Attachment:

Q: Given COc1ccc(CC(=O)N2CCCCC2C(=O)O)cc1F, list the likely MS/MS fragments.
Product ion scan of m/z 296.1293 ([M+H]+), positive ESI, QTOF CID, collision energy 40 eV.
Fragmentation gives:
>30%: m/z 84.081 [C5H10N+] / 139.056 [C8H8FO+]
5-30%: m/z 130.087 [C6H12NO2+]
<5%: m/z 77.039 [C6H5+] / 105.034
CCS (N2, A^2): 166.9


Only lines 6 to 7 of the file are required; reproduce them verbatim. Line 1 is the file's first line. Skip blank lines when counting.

<5%: m/z 77.039 [C6H5+] / 105.034
CCS (N2, A^2): 166.9